Image Credit: Akademikerne, CC BY-SA 2.0, Image Cropped
The past couple of years has seen younger generations become increasingly active with regards to environmental change. Recent protests worldwide, spearheaded by people like Greta Thunberg, have been incredibly encouraging to watch. So it’s important that scientists continue to improve our ability to communicate science to children.
On that note, I spoke to Dag Hessen, Norwegian ecologist and writer, who has published several science books, also successful children’s books. We spoke about the importance of explaining ecological concepts to children, the process of writing a book, and dealing with a different form of writing.
Image Credit: Breakingpic, Pexels licence, Image Cropped
Who gets the credit in scientific articles is a pressing question (covered in a previous opinion piece), and deciding how to award authorship is especially relevant given the impact that papers in high-impact journals can have on the trajectory of a scientist early in their career.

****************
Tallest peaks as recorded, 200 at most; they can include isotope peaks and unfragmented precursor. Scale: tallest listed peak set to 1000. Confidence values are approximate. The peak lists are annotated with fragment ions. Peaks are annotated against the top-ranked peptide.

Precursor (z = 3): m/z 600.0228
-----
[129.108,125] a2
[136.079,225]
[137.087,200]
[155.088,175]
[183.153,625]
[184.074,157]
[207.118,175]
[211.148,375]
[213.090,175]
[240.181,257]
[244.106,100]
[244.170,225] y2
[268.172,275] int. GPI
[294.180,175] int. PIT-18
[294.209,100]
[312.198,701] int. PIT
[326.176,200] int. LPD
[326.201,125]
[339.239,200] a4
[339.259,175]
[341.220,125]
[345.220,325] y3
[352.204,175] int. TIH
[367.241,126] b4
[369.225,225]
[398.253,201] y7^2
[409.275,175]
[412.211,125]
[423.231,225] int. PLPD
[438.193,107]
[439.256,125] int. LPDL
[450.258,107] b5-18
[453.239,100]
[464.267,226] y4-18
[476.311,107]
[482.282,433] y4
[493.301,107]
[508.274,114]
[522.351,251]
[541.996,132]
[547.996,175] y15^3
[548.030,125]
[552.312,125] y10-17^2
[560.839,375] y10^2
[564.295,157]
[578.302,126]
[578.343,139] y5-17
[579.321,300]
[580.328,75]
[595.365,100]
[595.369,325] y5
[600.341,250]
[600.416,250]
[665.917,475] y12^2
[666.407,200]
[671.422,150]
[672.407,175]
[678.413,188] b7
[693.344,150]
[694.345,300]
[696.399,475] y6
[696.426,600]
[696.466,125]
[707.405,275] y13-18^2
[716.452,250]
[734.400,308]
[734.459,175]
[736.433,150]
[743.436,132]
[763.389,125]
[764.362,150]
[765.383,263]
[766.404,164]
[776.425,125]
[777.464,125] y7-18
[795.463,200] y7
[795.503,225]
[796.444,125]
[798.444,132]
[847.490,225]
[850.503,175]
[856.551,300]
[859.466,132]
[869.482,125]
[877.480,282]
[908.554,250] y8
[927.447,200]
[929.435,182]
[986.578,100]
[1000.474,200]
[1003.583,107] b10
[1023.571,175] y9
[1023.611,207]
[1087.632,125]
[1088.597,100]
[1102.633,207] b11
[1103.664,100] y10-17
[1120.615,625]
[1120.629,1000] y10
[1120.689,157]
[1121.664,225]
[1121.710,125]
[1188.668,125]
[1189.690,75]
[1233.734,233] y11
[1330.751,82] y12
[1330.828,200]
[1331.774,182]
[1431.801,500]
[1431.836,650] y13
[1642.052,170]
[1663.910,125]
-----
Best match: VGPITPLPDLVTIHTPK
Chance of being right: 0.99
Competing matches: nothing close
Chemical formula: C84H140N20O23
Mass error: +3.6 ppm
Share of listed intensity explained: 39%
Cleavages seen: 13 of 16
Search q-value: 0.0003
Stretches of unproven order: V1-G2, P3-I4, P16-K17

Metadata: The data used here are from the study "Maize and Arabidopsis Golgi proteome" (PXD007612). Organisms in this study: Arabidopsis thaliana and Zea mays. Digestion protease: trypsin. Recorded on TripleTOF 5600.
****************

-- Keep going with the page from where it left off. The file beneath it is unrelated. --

With this in mind, I spoke with Dr. Shannon McCauley of the University of Toronto-Mississauga during her November visit to the University of Arkansas (more about Shannon can be found in our previous interview). In addition to giving a talk on some of her research, Shannon also led a workshop on authorship in science. I sat down with her afterwards to talk more about the subject.